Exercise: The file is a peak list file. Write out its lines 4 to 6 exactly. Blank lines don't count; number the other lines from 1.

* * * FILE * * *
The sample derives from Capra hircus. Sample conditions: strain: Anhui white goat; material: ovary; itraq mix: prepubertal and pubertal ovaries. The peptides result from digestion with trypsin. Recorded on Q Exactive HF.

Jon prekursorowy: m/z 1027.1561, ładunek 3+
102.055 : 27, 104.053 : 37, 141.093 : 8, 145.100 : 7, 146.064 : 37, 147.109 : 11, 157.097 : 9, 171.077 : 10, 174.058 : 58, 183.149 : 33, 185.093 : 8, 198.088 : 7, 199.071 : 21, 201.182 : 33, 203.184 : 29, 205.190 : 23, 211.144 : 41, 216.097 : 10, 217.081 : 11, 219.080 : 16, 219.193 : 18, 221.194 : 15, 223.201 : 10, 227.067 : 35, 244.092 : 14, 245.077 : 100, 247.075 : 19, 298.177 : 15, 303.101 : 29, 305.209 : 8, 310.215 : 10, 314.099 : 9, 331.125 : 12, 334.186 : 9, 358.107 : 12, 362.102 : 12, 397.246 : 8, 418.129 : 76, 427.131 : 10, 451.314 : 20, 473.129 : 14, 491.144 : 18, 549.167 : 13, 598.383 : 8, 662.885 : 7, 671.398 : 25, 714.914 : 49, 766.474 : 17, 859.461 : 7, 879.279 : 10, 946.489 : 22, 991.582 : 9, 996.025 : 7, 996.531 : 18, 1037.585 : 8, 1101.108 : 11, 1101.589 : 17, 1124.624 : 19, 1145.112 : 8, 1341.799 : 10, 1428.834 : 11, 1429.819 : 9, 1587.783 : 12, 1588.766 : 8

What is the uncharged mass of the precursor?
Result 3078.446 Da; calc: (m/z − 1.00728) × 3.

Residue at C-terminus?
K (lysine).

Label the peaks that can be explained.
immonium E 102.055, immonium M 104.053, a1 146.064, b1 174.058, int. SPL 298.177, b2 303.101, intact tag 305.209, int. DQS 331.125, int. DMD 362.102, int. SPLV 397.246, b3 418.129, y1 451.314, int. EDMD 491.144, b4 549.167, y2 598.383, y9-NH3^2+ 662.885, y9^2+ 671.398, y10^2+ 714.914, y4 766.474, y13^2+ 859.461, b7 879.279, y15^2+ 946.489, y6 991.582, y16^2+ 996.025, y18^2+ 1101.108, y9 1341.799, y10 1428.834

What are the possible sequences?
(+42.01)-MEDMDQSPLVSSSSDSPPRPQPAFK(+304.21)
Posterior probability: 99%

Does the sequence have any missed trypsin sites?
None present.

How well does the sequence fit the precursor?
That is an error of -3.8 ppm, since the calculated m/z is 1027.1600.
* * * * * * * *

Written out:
What is the uncharged mass of the precursor?
Result 3078.446 Da; calc: (m/z − 1.00728) × 3.

Residue at C-terminus?